Lot 39

2018   |   Amelia Island Auctions 2018

1910 Peugeot V2Y2

SOLD $220,000


$140,000 - $180,000| Without Reserve





Car Highlights

The Only Remaining Chain-Driven Sport Model Known to Exist
Recipient of Recent, Meticulous Restoration
Accompanied by Tools and Owner’s Manual
First in Class at 2016 Amelia Island Concours d’Elegance
Eligible for Horseless Carriage Club of America Tours

Technical Specs

1,702 CC L-Head 2-Cylinder Engine
Claudel Updraft Carburetor
16 HP
Dual-Chain Drive
3-Speed Manual Gearbox
Foot-Actuated Brake on Transmission Half Shafts with Hand Brake on Rear Drums
Front and Rear Semi-Elliptical Spring Suspension

Saleroom Addendum

Please note that this vehicle is titled 39581910PEUG.

Register to Bid

M. Clément, Mexico (acquired on September 8, 1911)Fernando Ariza, Mexico (acquired circa 1960s)Jan Voboril, Topanga, California (acquired in June 2000)Private Collection (acquired in December 2000)John Lothrop, Windham, New Hampshire (acquired in January 2002)Current Owner (acquired from the above)

AACA Auburn Central Spring Meet, Auburn, Indiana, May 2013 (First Place, Junior)Amelia Island Concours d’Elegance, Amelia Island, Florida, March 2016 (Best in Class)

For a brief period during Peugeot’s early years, production was guided by two separate wings of the Peugeot family. Armand Peugeot concentrated on larger automobiles, while cousin Robert focused on low-horsepower production, such as the example offered here. Known as the Lion-Peugeots, these diminutive vehicles delivered surprising performance, sweeping 1st, 2nd, and 3rd positions at the 1910 Targa Florio. French driver Jules Goux garnered three victories during 1910 alone. Often competing in open classes against opponents with much larger displacements, Lion-Peugeots were capable of speeds in excess of 65 mph.

Total V2Y2 production was 515 units, split among 215 shaft-driven and 300 chain-driven examples. Five body styles were offered, ranging from large phaetons and landaulets to the performance-oriented Sport à Chaines, such as this example. The consignor states that when he visited Peugeot headquarters in France in January 2015, he was told by company officials that this was the only known remaining example of the Sport à Chaines. Peugeot S.A. also issued a letter at that time providing the delivery date and the name of this car’s first owner.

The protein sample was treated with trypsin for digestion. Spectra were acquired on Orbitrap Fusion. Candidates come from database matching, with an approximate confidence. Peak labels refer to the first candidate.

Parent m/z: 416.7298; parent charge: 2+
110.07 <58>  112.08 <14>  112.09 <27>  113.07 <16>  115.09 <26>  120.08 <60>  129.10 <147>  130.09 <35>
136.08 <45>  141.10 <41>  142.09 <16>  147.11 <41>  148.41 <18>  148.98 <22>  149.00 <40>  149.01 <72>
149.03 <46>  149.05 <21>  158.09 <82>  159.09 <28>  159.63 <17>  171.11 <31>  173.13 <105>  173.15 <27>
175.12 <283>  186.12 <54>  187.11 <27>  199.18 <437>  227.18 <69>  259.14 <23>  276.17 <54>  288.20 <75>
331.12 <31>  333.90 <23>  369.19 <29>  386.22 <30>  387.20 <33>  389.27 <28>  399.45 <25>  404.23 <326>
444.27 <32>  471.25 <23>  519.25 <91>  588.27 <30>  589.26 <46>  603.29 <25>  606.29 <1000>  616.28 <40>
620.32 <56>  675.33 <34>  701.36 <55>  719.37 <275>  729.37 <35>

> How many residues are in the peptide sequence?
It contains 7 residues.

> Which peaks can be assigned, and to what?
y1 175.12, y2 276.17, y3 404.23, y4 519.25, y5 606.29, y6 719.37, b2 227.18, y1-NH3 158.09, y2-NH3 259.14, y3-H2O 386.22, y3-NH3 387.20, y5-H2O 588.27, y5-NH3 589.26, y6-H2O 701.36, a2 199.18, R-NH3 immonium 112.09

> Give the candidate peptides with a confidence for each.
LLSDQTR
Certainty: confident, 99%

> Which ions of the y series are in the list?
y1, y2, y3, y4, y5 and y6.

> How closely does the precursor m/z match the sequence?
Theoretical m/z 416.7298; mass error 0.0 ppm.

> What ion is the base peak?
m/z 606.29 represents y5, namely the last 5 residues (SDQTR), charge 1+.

M. Clément of Mexico took possession of this car on September 8, 1911, and it remained in Mexico into the 1960s, when it was owned by Fernando Ariza. Sometime during the 1990s, Mr. Ariza shipped the car to the US for restoration, but he passed away before work was completed. In June 2000, Jan Voboril of Topanga, California, acquired the Peugeot, and in 2002, it was acquired by John Lothrop, a retired master machinist from Polaroid, once one of America’s best-known camera manufacturers. Mr. Lothrop embarked on an 8 1/2-year restoration, benefiting from access to the machine shop of his former employer. Original components were painstakingly restored or used as patterns for accurate reproductions, as was the case with its wheels. The car was finished in two shades of green complemented by straw yellow pinstriping and wheels, with black leather upholstery.

The current owner acquired the car in 2012 and began exhibiting it; the quality of the restoration was validated with a First Place in the Junior category from the 2013 AACA spring event in Auburn, Indiana, and a Best in Class award at the 2016 Amelia Island Concours d’Elegance. Accompanying it are select tools, sales brochures, and an owner’s manual.

This Peugeot possesses the rare combination of a high-caliber restoration, largely known ownership history, and the capacity to comfortably accommodate a taller driver. It is well-positioned for spritely early motoring adventures as well as recognition on the show field as an incredibly rare example of one of the oldest automobile manufacturer’s earliest competition efforts.